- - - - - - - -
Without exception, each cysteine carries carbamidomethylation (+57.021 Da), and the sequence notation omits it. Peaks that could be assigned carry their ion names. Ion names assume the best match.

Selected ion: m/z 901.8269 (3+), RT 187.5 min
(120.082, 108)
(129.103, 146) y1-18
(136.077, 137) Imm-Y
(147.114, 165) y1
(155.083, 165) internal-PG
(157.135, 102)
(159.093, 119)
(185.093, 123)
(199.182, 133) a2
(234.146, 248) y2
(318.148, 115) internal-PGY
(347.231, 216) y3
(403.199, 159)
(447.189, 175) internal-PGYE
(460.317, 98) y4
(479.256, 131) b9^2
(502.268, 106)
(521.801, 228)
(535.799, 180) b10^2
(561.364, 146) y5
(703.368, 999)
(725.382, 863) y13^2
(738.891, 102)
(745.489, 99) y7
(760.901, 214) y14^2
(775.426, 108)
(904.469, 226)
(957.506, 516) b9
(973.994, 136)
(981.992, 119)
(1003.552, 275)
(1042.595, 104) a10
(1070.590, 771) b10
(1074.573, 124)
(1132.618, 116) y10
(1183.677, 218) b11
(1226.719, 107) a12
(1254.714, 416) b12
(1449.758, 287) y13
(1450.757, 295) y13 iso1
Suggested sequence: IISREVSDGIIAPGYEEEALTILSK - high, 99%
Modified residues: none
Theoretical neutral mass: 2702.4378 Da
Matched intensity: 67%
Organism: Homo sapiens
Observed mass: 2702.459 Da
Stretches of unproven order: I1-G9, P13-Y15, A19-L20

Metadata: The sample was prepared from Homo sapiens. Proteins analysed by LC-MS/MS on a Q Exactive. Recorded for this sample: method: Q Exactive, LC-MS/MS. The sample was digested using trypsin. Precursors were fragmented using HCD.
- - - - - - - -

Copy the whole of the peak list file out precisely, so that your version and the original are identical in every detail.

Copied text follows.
Without exception, each cysteine carries carbamidomethylation (+57.021 Da), and the sequence notation omits it. Peaks that could be assigned carry their ion names. Ion names assume the best match.

Selected ion: m/z 901.8269 (3+), RT 187.5 min
(120.082, 108)
(129.103, 146) y1-18
(136.077, 137) Imm-Y
(147.114, 165) y1
(155.083, 165) internal-PG
(157.135, 102)
(159.093, 119)
(185.093, 123)
(199.182, 133) a2
(234.146, 248) y2
(318.148, 115) internal-PGY
(347.231, 216) y3
(403.199, 159)
(447.189, 175) internal-PGYE
(460.317, 98) y4
(479.256, 131) b9^2
(502.268, 106)
(521.801, 228)
(535.799, 180) b10^2
(561.364, 146) y5
(703.368, 999)
(725.382, 863) y13^2
(738.891, 102)
(745.489, 99) y7
(760.901, 214) y14^2
(775.426, 108)
(904.469, 226)
(957.506, 516) b9
(973.994, 136)
(981.992, 119)
(1003.552, 275)
(1042.595, 104) a10
(1070.590, 771) b10
(1074.573, 124)
(1132.618, 116) y10
(1183.677, 218) b11
(1226.719, 107) a12
(1254.714, 416) b12
(1449.758, 287) y13
(1450.757, 295) y13 iso1
Suggested sequence: IISREVSDGIIAPGYEEEALTILSK - high, 99%
Modified residues: none
Theoretical neutral mass: 2702.4378 Da
Matched intensity: 67%
Organism: Homo sapiens
Observed mass: 2702.459 Da
Stretches of unproven order: I1-G9, P13-Y15, A19-L20

Metadata: The sample was prepared from Homo sapiens. Proteins analysed by LC-MS/MS on a Q Exactive. Recorded for this sample: method: Q Exactive, LC-MS/MS. The sample was digested using trypsin. Precursors were fragmented using HCD.